Two hours went by before Robinson found out that her dad had been rescued and was safely transported to a nearby shelter.
This brought a new batch of concerns, however, as a former high school teacher texted Robinson and told her that her mom — who was supposedly at the shelter with her dad — was not there. After spending three days worrying about her dad, Robinson then spent the next 24 hours worrying about her mom before finding out that they had just relocated to another shelter.
Since then, she’s kept in contact with her family as best as she can. She’s reached out to some friends to check on them, but some of her messages have been left unread.
Her mom and dad were able to go back to their home and found it unlivable.
“I’ve lived through Category Five Hurricanes before, but no one expected this,” Robinson said. “We’ve [the Bahamas] got some of the strongest building codes in the world because we know they are going to hit.”
Robinson’s house was built to withstand 225 km/h winds, but Dorian brought winds of 290 km/h.
“It’s just an empty husk of what was there,” she said.
Her home has been reduced to walls and windows. The inside is ravaged — only the bare bones of a building remain. The Robinson family had just finished building this family home last year after seven years of waiting and renovations — it’s been a life-long goal for her family. Now, they’re back starting from scratch.
Needless to say, Robinson did not go to her UVic classes for the first week. She returned to classes on Sep. 9 and has found support in community groups.
In the Bahamas, aid efforts have been hindered by the sheer devastation the storm created. Right after the storm, there was no real way to get supplies to the islands affected. Robinson’s older brother is helping the aid effort in Freeport.
At the time of writing, the official death toll is 50, although Robinson said this is highly inaccurate and believes the number to be in the thousands. The official death toll only includes the bodies that can be identified.
“There’s a lot of people who still don’t know where their families are,” Robinson said. “As literal hours go by, there’s more and more missing people and more and more death tolls.”
There’s also a need to get people to safety, especially on Abaco, where the damage was even worse. They hope to get to Nassau, the capital of the Bahamas, or Turks and Caicos.
Although the United States has sent help, there is still uncertainty over people trying to get to Florida from the Bahamas. Florida is just 80 km away from the Bahamas — less than the distance from Victoria to Vancouver. Recently, a boat from the Bahamas with 119 passengers was turned away because the passengers did not have the appropriate travel documents.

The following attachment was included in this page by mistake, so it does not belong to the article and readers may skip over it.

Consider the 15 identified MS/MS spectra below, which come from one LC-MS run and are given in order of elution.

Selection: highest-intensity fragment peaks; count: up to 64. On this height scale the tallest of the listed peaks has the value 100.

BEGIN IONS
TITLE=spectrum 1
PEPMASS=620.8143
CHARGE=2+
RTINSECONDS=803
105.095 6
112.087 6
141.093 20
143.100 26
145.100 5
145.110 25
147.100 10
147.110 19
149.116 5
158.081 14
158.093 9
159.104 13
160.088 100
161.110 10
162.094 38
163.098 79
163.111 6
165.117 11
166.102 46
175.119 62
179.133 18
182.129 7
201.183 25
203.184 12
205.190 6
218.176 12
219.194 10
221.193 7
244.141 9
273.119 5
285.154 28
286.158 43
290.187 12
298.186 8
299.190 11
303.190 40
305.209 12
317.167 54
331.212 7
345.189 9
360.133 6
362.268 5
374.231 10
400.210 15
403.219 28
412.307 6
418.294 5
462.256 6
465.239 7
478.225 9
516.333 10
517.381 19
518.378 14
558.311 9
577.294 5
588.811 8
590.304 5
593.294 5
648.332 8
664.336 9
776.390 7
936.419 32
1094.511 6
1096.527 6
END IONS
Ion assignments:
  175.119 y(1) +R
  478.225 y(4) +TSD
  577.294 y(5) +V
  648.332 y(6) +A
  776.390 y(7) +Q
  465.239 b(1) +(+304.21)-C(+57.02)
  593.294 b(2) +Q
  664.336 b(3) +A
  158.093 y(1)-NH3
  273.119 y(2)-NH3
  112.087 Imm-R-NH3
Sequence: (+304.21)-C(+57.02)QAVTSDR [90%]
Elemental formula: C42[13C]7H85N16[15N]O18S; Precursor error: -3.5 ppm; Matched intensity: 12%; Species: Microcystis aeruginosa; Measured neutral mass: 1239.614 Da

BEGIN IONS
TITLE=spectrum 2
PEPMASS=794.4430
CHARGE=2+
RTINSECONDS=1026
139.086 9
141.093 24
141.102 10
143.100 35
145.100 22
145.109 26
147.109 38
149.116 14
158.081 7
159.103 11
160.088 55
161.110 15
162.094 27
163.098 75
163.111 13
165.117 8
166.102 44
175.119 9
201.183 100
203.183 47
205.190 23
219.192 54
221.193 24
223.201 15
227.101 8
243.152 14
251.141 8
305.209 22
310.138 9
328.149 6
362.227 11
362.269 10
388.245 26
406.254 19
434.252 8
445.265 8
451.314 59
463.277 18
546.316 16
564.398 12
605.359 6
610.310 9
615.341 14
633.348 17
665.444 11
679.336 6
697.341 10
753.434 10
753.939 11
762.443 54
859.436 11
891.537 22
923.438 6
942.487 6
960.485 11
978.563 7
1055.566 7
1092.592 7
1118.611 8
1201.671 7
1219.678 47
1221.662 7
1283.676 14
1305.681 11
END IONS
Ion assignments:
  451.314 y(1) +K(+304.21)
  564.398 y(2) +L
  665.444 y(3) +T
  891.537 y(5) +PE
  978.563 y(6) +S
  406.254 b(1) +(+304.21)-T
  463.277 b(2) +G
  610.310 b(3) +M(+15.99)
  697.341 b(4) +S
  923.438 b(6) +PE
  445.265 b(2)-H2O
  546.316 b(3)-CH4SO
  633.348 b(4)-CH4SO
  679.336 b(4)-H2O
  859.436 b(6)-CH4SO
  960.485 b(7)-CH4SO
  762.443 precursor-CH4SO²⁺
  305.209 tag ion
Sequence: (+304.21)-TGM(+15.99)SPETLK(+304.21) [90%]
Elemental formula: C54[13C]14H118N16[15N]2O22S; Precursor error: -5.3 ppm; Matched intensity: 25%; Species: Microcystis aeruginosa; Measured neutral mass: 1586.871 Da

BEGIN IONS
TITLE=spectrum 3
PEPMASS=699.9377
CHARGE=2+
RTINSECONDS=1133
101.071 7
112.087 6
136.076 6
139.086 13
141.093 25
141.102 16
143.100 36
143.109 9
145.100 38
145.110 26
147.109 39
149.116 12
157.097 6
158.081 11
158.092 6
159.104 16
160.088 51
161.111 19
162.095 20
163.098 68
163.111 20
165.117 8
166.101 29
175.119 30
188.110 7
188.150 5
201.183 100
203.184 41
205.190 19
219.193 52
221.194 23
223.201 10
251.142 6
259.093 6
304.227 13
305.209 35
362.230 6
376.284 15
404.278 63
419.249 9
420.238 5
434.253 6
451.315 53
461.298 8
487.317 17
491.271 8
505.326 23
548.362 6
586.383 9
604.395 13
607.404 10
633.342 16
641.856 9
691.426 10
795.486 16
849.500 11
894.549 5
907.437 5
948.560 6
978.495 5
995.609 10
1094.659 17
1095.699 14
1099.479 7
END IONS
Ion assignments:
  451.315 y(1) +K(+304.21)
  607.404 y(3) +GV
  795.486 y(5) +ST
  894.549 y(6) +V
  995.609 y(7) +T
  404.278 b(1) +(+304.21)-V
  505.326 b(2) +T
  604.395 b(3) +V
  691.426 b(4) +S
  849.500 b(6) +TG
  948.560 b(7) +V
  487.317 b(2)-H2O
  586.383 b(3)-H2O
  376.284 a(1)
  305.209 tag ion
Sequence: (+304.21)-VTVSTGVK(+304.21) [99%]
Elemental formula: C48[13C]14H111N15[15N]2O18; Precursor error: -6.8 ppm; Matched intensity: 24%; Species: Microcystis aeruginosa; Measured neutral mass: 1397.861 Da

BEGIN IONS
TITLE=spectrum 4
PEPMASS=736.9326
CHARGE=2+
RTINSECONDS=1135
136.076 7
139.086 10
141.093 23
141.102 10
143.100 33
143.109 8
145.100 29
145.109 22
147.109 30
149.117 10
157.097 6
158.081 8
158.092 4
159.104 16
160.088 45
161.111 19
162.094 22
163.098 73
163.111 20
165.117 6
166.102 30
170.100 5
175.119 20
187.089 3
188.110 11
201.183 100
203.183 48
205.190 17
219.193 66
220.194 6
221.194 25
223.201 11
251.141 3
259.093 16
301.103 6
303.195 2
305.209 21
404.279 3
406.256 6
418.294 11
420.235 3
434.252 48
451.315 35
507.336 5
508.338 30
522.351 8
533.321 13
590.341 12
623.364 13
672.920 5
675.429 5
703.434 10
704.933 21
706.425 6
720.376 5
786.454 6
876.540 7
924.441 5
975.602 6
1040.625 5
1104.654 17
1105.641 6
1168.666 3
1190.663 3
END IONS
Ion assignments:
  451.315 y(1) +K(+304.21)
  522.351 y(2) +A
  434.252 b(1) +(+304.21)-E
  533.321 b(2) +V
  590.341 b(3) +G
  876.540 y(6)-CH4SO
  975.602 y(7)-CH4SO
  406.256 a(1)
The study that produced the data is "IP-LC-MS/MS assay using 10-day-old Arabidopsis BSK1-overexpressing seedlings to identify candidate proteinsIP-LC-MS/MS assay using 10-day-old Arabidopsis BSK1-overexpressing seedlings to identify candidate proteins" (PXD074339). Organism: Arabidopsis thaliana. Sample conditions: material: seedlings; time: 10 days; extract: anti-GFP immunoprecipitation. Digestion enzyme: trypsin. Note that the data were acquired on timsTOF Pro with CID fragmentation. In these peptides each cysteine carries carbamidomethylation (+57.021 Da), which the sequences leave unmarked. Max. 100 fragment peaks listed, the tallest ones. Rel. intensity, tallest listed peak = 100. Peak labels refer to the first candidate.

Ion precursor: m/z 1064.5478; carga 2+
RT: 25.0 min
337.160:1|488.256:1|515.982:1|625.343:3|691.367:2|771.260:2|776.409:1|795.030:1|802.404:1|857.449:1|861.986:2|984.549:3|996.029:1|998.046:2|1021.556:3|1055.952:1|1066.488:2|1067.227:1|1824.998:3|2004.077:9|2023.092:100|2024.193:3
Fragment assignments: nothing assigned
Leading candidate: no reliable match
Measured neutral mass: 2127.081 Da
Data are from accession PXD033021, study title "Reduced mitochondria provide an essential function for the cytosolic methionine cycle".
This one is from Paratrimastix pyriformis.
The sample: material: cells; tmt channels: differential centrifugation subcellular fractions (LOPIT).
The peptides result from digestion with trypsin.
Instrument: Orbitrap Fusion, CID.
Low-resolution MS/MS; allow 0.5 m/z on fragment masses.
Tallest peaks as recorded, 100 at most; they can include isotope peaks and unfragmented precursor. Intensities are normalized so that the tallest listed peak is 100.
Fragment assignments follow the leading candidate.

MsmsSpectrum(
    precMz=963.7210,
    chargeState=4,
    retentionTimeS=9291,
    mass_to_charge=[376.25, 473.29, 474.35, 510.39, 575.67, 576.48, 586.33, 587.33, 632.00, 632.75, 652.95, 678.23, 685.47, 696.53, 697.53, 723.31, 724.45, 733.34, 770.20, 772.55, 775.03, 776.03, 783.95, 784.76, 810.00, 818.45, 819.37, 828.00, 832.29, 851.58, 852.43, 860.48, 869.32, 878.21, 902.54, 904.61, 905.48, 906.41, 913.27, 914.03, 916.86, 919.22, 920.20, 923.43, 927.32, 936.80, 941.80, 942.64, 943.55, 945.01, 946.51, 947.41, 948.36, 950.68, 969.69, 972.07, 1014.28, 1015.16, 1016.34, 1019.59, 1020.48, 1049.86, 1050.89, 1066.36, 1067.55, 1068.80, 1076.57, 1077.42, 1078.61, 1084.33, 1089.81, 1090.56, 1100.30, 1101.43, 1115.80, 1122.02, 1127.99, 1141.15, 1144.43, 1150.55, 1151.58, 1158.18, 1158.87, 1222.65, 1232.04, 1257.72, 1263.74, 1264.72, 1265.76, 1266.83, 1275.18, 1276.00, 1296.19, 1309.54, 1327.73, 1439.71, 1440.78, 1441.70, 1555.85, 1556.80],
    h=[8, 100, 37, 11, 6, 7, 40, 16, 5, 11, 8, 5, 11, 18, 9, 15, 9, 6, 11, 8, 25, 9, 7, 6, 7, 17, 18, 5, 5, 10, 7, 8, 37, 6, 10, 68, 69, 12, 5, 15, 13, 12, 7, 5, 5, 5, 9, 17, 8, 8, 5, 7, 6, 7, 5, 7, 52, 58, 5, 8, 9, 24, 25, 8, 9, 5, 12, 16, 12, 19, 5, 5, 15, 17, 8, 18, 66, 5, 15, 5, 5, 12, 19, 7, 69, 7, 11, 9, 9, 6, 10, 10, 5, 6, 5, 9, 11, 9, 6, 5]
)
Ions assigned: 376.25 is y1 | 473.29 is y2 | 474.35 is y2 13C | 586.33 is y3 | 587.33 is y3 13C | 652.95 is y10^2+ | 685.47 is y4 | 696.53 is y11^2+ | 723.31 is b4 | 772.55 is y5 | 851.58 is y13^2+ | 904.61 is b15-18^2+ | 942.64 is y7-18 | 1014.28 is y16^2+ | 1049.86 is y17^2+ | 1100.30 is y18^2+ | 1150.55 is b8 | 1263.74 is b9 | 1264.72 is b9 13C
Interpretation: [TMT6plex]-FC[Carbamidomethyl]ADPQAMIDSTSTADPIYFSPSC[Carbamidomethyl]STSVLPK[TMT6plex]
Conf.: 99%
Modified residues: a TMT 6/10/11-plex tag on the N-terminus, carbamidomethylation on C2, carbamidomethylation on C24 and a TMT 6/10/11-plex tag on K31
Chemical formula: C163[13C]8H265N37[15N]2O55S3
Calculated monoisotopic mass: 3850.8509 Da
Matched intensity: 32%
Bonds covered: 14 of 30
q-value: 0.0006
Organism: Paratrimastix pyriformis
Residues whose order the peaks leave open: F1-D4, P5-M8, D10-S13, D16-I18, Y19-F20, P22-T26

Once Robinson is able to find a suitable way to send supplies from Victoria to the Bahamas, she plans to enlist the help of her friends and the local community. Right now, however, some supplies are merely sitting on the docks because the National Emergency Management Association (NEMA) is unsure of how to distribute it equitably.
In the meantime, Robinson wants to focus her energy on building awareness and reaching out to the Caribean community.
After graduating, Robinson plans to stay in Victoria and continue to assist other Caribean groups with aid for rebuilding the Bahamas. Now, given the state of the Bahamas, she simply can’t go back for the foreseeable future.
It’s completely uncertain how long it will take before the Bahamas can return to a sense of normalcy. As of Sep. 9, there was no power or running water in Freeport. Although her parents are now safe and she has returned to classes, Robinson will continue to focus on helping the Bahamas in the aftermath of Hurricane Dorian.
“I have a life here, and it’s moving on quite fluidly, without any hindrance of what’s happening [in the Bahamas] besides my own mentality,” Robinson said. “That feels very selfish and that feels very strange, but it’s also a need so that I can get [resources sent] down for them that I couldn’t do there.”
Support for the reconstruction of Robinson’s family home can be directed to her GoFundMe page.